I’ll always remember when I got the green light. The director of my journalism school at USC, Bill Woestendiek, had landed me a huge "scoop" for my television production class. But what I didn’t know was that he was about to bless me with one of the most loving mentors I could have ever asked for.
It was 1988. I grabbed my notebook and clunky video camera. I put on the one presentable blazer I owned and left an hour early to guarantee I'd be on time. I got into my car and headed to Beverly Hills. I can still picture the long driveway that led up to that big, beautiful house. My nerves were on edge as I went over every single question I wanted to ask. I approached the tall doors surrounded by manicured bushes and, with a deep breath, rang the doorbell. Who would greet me? The butler? The housekeeper? The personal assistant?
The door swung open. It wasn’t any of those three. It was her! She was so petite. So beautiful. So warm. I couldn’t believe SHE answered the door.
"She" was "Dear Abby," real name Pauline Phillips, and she looked at me standing on her doorstep and said with this dynamic and engaging grin, “Hello Kyra Phillips! Are you my long lost daughter?"
"Phillips." It had never dawned on me. We had the same last name! I laughed, gave her a huge hug, and I entered her gorgeous home.
That is one moment I will never forget as I think about Pauline Phillips. I will also never forget going through all her personal photos of friends, family and special moments in her life. She loved to talk about all her famous friends and how they asked her for advice. But where Pauline got the most emotional was when she read me letters that people would send her. She told me she never had any formal training, but she understood life and she knew what was right and what was wrong.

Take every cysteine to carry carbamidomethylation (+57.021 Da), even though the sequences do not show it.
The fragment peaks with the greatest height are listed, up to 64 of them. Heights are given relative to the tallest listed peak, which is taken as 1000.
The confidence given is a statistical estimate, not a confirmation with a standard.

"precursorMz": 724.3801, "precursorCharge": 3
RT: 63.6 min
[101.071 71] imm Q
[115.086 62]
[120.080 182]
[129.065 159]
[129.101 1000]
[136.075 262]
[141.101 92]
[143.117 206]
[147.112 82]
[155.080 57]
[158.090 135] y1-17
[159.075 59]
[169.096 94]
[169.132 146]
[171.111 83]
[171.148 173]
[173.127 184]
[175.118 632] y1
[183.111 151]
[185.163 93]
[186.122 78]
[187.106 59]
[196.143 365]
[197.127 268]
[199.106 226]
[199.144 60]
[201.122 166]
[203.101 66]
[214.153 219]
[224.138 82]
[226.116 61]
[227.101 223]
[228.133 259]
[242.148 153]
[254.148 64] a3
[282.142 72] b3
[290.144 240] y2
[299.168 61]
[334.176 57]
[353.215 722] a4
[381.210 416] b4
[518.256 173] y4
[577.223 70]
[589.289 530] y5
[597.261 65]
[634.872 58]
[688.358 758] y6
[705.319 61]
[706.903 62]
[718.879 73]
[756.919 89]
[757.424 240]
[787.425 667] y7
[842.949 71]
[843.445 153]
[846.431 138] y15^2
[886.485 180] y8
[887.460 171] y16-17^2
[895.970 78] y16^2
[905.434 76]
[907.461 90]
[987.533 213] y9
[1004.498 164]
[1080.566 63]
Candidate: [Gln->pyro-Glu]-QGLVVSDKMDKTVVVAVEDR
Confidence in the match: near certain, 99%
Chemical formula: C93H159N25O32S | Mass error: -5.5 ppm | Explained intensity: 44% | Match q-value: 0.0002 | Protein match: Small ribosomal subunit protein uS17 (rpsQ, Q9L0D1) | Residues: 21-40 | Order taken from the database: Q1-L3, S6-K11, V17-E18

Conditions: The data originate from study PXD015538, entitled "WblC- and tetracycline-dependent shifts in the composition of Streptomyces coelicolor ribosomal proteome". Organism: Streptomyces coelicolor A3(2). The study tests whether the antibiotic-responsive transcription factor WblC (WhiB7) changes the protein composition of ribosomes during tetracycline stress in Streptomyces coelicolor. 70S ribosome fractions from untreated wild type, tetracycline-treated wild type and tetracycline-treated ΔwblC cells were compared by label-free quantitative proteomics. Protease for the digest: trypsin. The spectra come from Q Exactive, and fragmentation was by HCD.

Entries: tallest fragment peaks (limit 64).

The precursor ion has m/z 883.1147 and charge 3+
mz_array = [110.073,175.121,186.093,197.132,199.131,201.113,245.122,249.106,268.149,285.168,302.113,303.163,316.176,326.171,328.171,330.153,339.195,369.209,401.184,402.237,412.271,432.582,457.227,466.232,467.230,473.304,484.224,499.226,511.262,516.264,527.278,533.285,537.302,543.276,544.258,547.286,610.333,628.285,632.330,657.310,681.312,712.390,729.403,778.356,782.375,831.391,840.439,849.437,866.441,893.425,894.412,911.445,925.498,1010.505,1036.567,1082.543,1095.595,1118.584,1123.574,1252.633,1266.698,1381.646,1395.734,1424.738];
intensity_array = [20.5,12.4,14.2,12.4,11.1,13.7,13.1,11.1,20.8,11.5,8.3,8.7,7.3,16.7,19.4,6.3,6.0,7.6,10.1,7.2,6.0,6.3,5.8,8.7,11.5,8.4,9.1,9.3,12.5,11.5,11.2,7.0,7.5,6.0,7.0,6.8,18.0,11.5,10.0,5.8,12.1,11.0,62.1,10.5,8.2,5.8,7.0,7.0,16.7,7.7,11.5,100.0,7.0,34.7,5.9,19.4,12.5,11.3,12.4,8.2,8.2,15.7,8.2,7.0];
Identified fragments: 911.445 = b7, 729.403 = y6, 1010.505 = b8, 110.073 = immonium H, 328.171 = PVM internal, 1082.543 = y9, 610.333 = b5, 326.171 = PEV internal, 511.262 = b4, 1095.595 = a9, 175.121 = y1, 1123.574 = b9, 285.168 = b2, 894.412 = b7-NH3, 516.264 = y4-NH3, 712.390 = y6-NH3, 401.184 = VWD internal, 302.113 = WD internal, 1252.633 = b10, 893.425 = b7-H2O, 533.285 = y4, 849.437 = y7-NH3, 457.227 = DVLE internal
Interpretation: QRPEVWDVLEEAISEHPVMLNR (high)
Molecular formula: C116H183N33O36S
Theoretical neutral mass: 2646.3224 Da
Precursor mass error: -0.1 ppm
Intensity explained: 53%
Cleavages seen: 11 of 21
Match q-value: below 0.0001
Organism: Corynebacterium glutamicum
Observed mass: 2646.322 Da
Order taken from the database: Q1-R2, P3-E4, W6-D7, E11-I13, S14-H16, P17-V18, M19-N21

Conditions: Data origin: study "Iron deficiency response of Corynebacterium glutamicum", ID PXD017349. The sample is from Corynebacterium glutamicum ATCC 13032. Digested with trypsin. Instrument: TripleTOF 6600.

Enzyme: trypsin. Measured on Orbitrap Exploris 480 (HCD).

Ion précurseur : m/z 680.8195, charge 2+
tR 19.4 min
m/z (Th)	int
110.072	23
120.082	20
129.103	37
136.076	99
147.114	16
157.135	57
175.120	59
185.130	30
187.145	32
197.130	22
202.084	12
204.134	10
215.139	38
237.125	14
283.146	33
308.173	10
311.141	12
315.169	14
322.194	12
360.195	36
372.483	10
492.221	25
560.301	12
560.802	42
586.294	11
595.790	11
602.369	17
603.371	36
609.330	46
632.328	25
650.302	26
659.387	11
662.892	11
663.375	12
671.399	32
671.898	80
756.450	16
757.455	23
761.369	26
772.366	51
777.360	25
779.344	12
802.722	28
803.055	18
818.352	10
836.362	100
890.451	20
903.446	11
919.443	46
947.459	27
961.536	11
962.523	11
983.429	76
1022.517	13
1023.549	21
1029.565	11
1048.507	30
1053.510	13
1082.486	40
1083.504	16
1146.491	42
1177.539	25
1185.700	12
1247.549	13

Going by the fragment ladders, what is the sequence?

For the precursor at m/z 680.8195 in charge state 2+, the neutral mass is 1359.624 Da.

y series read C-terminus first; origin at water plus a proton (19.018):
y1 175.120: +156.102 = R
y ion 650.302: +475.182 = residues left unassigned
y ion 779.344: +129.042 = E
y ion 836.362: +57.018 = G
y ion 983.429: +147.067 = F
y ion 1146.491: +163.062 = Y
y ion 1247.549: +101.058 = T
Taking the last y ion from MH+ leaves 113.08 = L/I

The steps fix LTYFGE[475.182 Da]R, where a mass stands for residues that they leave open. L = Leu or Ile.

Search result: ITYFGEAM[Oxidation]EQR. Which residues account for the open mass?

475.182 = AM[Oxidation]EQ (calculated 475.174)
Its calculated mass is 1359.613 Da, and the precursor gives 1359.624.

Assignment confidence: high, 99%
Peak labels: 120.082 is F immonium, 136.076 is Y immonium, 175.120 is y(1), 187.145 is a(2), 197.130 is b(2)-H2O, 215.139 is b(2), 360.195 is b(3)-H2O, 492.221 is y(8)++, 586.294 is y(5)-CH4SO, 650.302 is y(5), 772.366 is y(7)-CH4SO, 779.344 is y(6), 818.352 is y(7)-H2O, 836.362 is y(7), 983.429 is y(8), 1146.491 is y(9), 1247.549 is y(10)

She loved people, she loved children, she cared about those who were less fortunate than she was, and she gave me -- a 20-year-old struggling college student who was passionate about being a journalist -- all the time in the world.
Pauline and I stayed in touch for decades. She sent me Christmas cards with inspiring messages, she always took my call, and if I desperately needed advice… of course, I called her.
There was one piece of advice she gave me, however, that I have tried so hard to always follow. Pauline told me: “Kyra, whatever you do, always be yourself.”
Well, I wish I could say that advice has never gotten me in trouble, but I can say -- without a doubt -- it got me where I am today, and for that I am forever grateful.
Thanks, Pauline Phillips, my precious “Dear Abby” and compassionate mentor.
Your “long lost daughter,”